Factor in the Secondary
April 13, 2012
By Matt Winkeljohn
Fred Holton was one of the movers last summer, you know the type. Once football practice begins in earnest every August, there is a player or two - or more if a team is fortunate - who splash. They're better than thought to be, or have improved more than might have been predicted.
It didn't take a pro scout to see that the quiet young man from Thomasville was going to be a factor in Georgia Tech's secondary. A starting job was not out of the question.
Yet in the waning days of the preseason, in the final scrimmage of the summer in fact, there came a kick not in the shins but rather in the back of his left ankle. Problem was, there was no kick; it was worse than that.
That tight cord in the back of his left ankle, you know the tissue that runs up from the heel into the back of the calf, was gone. He didn't know it immediately, but that's what happened. It was all a hot, sweaty, grass-stained blur in Bobby Dodd Stadium.
"When I first did it, they thought maybe I just sprained it, but I told [trainers] it was nothing that I felt before," Holton said. "When I went in, they were feeling it and there was no cord in the back of my ankle and they knew then it was a ruptured Achilles' [tendon]."
A big deal, that. Fred, though, didn't understand so quickly how big. He'd dealt with a few sprained knees and the like, but nothing like this.
If you happen to be in Bobby Dodd Stadium for today's scrimmage, you might not be able to tell by watching No. 15 that he was laid so low not all that long ago, but he hasn't forgotten even as he tries.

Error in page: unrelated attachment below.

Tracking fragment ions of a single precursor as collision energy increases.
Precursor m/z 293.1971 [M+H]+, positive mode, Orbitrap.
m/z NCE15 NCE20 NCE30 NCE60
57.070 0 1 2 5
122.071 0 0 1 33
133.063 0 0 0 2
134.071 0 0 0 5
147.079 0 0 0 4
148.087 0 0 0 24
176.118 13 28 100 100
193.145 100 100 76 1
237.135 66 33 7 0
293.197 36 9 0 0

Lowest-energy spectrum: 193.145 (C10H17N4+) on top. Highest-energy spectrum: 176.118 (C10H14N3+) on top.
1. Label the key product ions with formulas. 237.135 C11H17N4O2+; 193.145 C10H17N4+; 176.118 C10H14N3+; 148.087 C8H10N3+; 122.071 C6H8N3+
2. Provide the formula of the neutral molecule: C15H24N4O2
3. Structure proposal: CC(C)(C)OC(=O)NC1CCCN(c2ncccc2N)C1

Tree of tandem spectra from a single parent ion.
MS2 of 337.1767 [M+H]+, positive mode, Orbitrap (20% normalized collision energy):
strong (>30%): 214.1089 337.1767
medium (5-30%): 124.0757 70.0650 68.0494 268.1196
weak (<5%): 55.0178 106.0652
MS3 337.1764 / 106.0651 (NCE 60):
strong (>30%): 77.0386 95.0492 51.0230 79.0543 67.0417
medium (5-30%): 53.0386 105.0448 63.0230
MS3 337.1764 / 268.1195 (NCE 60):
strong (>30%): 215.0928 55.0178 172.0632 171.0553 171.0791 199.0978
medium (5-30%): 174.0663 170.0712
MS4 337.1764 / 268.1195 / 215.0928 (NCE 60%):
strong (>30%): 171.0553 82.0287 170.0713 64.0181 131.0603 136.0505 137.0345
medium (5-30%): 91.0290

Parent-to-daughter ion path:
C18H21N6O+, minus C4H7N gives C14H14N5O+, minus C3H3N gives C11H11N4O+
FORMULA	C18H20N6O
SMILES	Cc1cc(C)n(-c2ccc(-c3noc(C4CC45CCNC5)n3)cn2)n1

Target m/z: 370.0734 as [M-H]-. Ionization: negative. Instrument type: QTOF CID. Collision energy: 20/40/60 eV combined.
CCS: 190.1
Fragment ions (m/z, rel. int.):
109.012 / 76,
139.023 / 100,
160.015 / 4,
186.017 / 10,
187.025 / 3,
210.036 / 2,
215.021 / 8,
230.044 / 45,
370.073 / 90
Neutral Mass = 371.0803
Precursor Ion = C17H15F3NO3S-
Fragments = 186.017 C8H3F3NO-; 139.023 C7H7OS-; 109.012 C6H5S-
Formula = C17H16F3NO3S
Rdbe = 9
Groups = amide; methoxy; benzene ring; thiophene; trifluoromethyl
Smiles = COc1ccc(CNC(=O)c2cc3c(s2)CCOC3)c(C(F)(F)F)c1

"I started asking [a trainer] how long it would be until it was repaired, and he was like, 'Well, you're going to be out the whole season,' " Holton remembered. "The injury kind of took a toll on me ... gave me a little setback. But I was fortunate to be able to come back and get back to running."
Tech's primary safeties will be returning starting Isaiah Johnson, Jemea Thomas and Holton, although there may be some shuffling of defensive backs between the nickel and cornerback spots and the safety positions as well.
He's going to play. You may not be able to tell today that he's still not 100 percent, but he can. In your mind's eye, if you watch him run and react now and think about him being faster, quicker and more reflexive come the fall, it'll probably prompt happy thoughts.
"It's taken some time for me to get the strength back in my ankle. I've come back sooner than what I was supposed to. I'm actually ahead of where I'm supposed to be," he said. "I think I'm getting to where I need to be. As you can tell, I'm not able to push off with as much power and force as before but I think it will come back."
It was a strange process, one Holton will likely never forget. The healing process, though, has added texture to his life.
"I was in a backpedal, and I took just a step back and it was like a gunshot. I asked one of my teammates, 'Did somebody kick me?' but there was nobody behind me," Holton said. "When I tried to jog to the sideline I wasn't able to push off on my foot and land on it. It was just like a dead foot.
"I called my mom immediately and it kind of hurt her, too, because I had worked so hard to get where I was at. She told me that things happen for a reason, and that I have to take the good with the bad, keep pressing on."
And onward the redshirt sophomore presses. Comments to firstname.lastname@example.org.